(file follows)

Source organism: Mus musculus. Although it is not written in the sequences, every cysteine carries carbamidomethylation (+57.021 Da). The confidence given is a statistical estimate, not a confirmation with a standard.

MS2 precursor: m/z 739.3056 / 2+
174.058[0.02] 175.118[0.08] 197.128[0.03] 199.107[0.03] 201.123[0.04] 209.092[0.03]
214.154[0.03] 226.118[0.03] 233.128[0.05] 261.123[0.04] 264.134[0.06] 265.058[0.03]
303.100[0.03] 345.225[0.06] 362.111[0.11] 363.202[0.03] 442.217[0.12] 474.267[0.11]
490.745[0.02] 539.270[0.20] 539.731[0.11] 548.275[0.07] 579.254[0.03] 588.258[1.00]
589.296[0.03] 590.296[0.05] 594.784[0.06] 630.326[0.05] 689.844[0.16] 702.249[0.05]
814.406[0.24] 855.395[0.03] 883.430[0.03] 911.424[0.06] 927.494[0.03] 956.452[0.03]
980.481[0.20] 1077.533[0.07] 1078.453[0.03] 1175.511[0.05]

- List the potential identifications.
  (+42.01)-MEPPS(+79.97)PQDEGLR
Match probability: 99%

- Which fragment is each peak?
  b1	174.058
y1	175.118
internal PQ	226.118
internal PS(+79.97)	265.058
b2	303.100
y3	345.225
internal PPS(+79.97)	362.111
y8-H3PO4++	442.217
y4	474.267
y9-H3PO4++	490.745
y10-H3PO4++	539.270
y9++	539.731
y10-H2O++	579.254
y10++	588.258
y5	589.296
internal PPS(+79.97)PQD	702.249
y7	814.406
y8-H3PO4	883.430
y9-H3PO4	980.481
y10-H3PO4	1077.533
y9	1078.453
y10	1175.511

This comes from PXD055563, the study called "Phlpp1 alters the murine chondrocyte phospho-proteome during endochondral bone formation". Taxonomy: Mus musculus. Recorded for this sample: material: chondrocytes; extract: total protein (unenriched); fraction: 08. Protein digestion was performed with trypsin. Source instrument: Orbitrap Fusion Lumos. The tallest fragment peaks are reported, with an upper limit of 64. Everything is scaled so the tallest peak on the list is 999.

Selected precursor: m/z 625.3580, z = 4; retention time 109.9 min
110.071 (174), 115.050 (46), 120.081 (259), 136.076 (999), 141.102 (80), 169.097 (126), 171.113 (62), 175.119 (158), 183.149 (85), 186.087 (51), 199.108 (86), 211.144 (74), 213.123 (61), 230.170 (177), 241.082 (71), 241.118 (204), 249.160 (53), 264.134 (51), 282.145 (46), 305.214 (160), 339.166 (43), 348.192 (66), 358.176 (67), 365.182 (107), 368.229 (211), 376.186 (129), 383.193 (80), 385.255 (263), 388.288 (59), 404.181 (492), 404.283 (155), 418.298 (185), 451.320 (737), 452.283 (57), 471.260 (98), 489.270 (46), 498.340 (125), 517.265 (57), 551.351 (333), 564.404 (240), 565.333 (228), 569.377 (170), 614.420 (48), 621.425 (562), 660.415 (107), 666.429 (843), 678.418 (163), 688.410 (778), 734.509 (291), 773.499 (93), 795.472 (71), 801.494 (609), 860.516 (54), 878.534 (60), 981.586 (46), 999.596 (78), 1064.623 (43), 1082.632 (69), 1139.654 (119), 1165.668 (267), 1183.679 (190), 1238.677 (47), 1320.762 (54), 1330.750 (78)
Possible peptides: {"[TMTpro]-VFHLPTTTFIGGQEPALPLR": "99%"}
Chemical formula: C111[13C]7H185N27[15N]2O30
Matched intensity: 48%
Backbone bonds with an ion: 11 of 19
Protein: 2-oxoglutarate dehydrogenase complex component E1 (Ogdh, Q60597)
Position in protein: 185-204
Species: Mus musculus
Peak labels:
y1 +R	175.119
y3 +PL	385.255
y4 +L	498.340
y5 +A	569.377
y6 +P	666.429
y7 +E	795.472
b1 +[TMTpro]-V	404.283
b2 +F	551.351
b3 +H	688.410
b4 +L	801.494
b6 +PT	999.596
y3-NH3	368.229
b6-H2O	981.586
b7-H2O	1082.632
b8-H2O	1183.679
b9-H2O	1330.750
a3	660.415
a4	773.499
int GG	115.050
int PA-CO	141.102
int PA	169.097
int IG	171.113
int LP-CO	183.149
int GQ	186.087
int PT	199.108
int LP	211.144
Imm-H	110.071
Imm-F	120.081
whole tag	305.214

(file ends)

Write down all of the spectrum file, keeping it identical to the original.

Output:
Source organism: Mus musculus. Although it is not written in the sequences, every cysteine carries carbamidomethylation (+57.021 Da). The confidence given is a statistical estimate, not a confirmation with a standard.

MS2 precursor: m/z 739.3056 / 2+
174.058[0.02] 175.118[0.08] 197.128[0.03] 199.107[0.03] 201.123[0.04] 209.092[0.03]
214.154[0.03] 226.118[0.03] 233.128[0.05] 261.123[0.04] 264.134[0.06] 265.058[0.03]
303.100[0.03] 345.225[0.06] 362.111[0.11] 363.202[0.03] 442.217[0.12] 474.267[0.11]
490.745[0.02] 539.270[0.20] 539.731[0.11] 548.275[0.07] 579.254[0.03] 588.258[1.00]
589.296[0.03] 590.296[0.05] 594.784[0.06] 630.326[0.05] 689.844[0.16] 702.249[0.05]
814.406[0.24] 855.395[0.03] 883.430[0.03] 911.424[0.06] 927.494[0.03] 956.452[0.03]
980.481[0.20] 1077.533[0.07] 1078.453[0.03] 1175.511[0.05]

- List the potential identifications.
  (+42.01)-MEPPS(+79.97)PQDEGLR
Match probability: 99%

- Which fragment is each peak?
  b1	174.058
y1	175.118
internal PQ	226.118
internal PS(+79.97)	265.058
b2	303.100
y3	345.225
internal PPS(+79.97)	362.111
y8-H3PO4++	442.217
y4	474.267
y9-H3PO4++	490.745
y10-H3PO4++	539.270
y9++	539.731
y10-H2O++	579.254
y10++	588.258
y5	589.296
internal PPS(+79.97)PQD	702.249
y7	814.406
y8-H3PO4	883.430
y9-H3PO4	980.481
y10-H3PO4	1077.533
y9	1078.453
y10	1175.511

This comes from PXD055563, the study called "Phlpp1 alters the murine chondrocyte phospho-proteome during endochondral bone formation". Taxonomy: Mus musculus. Recorded for this sample: material: chondrocytes; extract: total protein (unenriched); fraction: 08. Protein digestion was performed with trypsin. Source instrument: Orbitrap Fusion Lumos. The tallest fragment peaks are reported, with an upper limit of 64. Everything is scaled so the tallest peak on the list is 999.

Selected precursor: m/z 625.3580, z = 4; retention time 109.9 min
110.071 (174), 115.050 (46), 120.081 (259), 136.076 (999), 141.102 (80), 169.097 (126), 171.113 (62), 175.119 (158), 183.149 (85), 186.087 (51), 199.108 (86), 211.144 (74), 213.123 (61), 230.170 (177), 241.082 (71), 241.118 (204), 249.160 (53), 264.134 (51), 282.145 (46), 305.214 (160), 339.166 (43), 348.192 (66), 358.176 (67), 365.182 (107), 368.229 (211), 376.186 (129), 383.193 (80), 385.255 (263), 388.288 (59), 404.181 (492), 404.283 (155), 418.298 (185), 451.320 (737), 452.283 (57), 471.260 (98), 489.270 (46), 498.340 (125), 517.265 (57), 551.351 (333), 564.404 (240), 565.333 (228), 569.377 (170), 614.420 (48), 621.425 (562), 660.415 (107), 666.429 (843), 678.418 (163), 688.410 (778), 734.509 (291), 773.499 (93), 795.472 (71), 801.494 (609), 860.516 (54), 878.534 (60), 981.586 (46), 999.596 (78), 1064.623 (43), 1082.632 (69), 1139.654 (119), 1165.668 (267), 1183.679 (190), 1238.677 (47), 1320.762 (54), 1330.750 (78)
Possible peptides: {"[TMTpro]-VFHLPTTTFIGGQEPALPLR": "99%"}
Chemical formula: C111[13C]7H185N27[15N]2O30
Matched intensity: 48%
Backbone bonds with an ion: 11 of 19
Protein: 2-oxoglutarate dehydrogenase complex component E1 (Ogdh, Q60597)
Position in protein: 185-204
Species: Mus musculus
Peak labels:
y1 +R	175.119
y3 +PL	385.255
y4 +L	498.340
y5 +A	569.377
y6 +P	666.429
y7 +E	795.472
b1 +[TMTpro]-V	404.283
b2 +F	551.351
b3 +H	688.410
b4 +L	801.494
b6 +PT	999.596
y3-NH3	368.229
b6-H2O	981.586
b7-H2O	1082.632
b8-H2O	1183.679
b9-H2O	1330.750
a3	660.415
a4	773.499
int GG	115.050
int PA-CO	141.102
int PA	169.097
int IG	171.113
int LP-CO	183.149
int GQ	186.087
int PT	199.108
int LP	211.144
Imm-H	110.071
Imm-F	120.081
whole tag	305.214